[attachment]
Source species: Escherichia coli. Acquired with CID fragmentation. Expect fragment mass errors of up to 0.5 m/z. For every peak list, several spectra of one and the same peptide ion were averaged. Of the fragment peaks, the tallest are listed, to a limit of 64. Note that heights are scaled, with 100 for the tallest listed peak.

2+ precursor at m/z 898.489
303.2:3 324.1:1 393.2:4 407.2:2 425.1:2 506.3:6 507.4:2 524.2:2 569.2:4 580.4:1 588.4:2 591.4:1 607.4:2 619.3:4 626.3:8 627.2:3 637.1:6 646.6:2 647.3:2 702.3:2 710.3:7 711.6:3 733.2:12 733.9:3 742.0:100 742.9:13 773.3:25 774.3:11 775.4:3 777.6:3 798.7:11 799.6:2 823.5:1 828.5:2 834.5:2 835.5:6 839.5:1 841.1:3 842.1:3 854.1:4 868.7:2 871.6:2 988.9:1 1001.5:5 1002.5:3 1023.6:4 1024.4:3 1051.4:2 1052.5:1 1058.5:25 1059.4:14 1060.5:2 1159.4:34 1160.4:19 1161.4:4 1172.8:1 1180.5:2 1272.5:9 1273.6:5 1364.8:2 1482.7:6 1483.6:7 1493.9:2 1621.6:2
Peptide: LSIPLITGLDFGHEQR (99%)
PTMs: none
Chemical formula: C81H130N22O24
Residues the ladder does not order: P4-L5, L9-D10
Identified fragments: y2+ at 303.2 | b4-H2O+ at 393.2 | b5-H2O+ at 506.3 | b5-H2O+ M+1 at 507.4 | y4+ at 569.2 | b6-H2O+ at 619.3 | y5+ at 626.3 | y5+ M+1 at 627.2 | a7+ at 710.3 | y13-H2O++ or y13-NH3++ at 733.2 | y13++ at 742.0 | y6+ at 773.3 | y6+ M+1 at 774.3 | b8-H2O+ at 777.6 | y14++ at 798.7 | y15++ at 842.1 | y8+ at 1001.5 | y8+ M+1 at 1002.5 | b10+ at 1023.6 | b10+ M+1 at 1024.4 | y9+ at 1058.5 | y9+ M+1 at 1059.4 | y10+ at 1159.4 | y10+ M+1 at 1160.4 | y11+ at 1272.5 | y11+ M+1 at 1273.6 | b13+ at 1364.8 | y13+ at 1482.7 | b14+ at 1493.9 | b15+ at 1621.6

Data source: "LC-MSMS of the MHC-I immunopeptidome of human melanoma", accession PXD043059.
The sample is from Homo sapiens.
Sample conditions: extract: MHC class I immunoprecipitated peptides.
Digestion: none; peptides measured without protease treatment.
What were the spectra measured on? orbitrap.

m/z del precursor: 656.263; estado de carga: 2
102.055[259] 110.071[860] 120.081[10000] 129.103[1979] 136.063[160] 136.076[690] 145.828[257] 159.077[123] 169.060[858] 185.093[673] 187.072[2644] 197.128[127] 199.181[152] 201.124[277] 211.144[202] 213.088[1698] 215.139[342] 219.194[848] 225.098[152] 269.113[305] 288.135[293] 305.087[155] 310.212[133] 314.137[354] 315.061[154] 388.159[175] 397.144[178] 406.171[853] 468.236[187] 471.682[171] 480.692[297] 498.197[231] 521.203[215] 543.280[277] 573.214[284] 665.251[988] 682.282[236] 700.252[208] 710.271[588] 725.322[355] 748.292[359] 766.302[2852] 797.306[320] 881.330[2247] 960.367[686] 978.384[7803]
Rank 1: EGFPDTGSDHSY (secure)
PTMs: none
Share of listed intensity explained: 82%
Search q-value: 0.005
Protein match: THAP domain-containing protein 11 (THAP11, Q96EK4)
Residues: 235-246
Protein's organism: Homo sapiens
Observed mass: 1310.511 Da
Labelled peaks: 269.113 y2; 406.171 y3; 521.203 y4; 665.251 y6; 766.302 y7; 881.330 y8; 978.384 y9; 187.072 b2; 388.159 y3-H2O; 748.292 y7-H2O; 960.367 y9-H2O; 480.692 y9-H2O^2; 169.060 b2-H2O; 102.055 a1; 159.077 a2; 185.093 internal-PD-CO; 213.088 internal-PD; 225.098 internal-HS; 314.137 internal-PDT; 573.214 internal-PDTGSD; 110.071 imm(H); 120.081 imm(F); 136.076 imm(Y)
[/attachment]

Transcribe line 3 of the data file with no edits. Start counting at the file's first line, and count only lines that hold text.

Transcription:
303.2:3 324.1:1 393.2:4 407.2:2 425.1:2 506.3:6 507.4:2 524.2:2 569.2:4 580.4:1 588.4:2 591.4:1 607.4:2 619.3:4 626.3:8 627.2:3 637.1:6 646.6:2 647.3:2 702.3:2 710.3:7 711.6:3 733.2:12 733.9:3 742.0:100 742.9:13 773.3:25 774.3:11 775.4:3 777.6:3 798.7:11 799.6:2 823.5:1 828.5:2 834.5:2 835.5:6 839.5:1 841.1:3 842.1:3 854.1:4 868.7:2 871.6:2 988.9:1 1001.5:5 1002.5:3 1023.6:4 1024.4:3 1051.4:2 1052.5:1 1058.5:25 1059.4:14 1060.5:2 1159.4:34 1160.4:19 1161.4:4 1172.8:1 1180.5:2 1272.5:9 1273.6:5 1364.8:2 1482.7:6 1483.6:7 1493.9:2 1621.6:2